THE news of a fatal shark attack spread quickly yesterday.
It is a rarity in The Bahamas – thankfully – but not unknown. Its rarity makes it no less tragic.
From what we understand, a family from Pennsylvania arrived in The Bahamas yesterday morning on board the Harmony of the Seas cruise ship, and booked a tour that took them to Green Cay. That’s about half a mile north-west of Rose Island.
While the victim – the mother of the family - was snorkelling, police press liaison officer Chief Superintendent Chrislyn Skippings said her family saw a bull shark attacking her.
The boat company operators and the family brought the victim back on board and travelled to the nearest dock at Montagu ramp. However, the victim was pronounced dead.
The incident brings back memories of 2019, when a 21-year-old Californian woman, Jordan Lindsey, was killed while snorkelling with her family in waters near Rose Island.
At the time, concerns were raised about chumming. Chumming is when bloody meat or other material is thrown into the water to feed sharks. That attracts sharks – which makes a great sight for visitors, perhaps, but sharks drawn to an area by blood can include more dangerous predators from the species, that might do serious damage to a swimmer by mistake.
In another incident in 2019, an American man survived a shark bite in Abaco, a few days before the death of Jordan Lindsey.
That man, Jonathan Hernandez, told US television reporters that he blamed shark-feeding for the attack. He said: “They’re associating humans with getting food, and it’s making it very dangerous to be in the water, whether you’re spearing or you just happen to be snorkelling near where they’re feeding them.”
The government had received reports of chum dumping in the area at the time of the 2019 death – and it will be one aspect to look into during the investigation into this latest death.
It isn’t the only area that will need to be examined, however. After that 2019 death, the CEO of the Tourism Development Corporation, Janet Johnson, said that several safeguards were being considered to prevent further incidents.
That would include a requirement to have someone standing watch as a sentry to warn people and make sure they are safe. She also said: “There is improved technology that we can use now such as drones, you can have lifeguards posted at beaches, you can have game wardens monitoring and patrolling areas. So there are things that we can do but maybe we need to step up our visibility.”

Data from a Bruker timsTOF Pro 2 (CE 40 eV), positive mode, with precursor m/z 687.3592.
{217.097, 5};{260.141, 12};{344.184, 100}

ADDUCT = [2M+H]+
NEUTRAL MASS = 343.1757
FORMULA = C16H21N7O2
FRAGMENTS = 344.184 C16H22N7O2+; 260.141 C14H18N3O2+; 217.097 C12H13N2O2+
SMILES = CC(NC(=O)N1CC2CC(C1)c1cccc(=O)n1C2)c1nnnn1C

There were also concerns about access to medical supplies and efforts to save Ms Lindsey’s life by staff in 2019.
It is too soon to know what the full circumstances of this latest are, but video footage circulating on social media yesterday showed efforts to save the victim’s life – while at the same time a woman called for an intravenous drip and fluids and demanded to know why everyone was standing around and not getting what was needed.
It should be spelled out what changes have taken place following that 2019 incident – and whether all of those measures were in place this time around.
The practice of chumming should also be examined.
As environmentalist Joe Darville said back in 2019, if chumming is done, people should not be in the water. It only takes a shark snapping at the chum and making contact with a diver and tragedy can ensue.
At the time of that incident, we wrote in this column: “We would hope that starting with the larger operators, they work to ensure that chumming is not used as a means of attracting sharks, and especially not when people are in the water. And if they don’t, then regulators should lay down the rules to be enforced. A tragedy has happened already. We must work to ensure there is not another.”
Sadly, there has been another – and we must take a very clear look at what lessons we have learned in the past, and whether everything was done to ensure safety this time.
None of these lessons will be of consolation to the family involved in this latest tragedy of course. For those mourning the loss of a loved one, we say a prayer, and offer our condolences.
We have said it before about preventing another tragedy – we clearly have not done enough.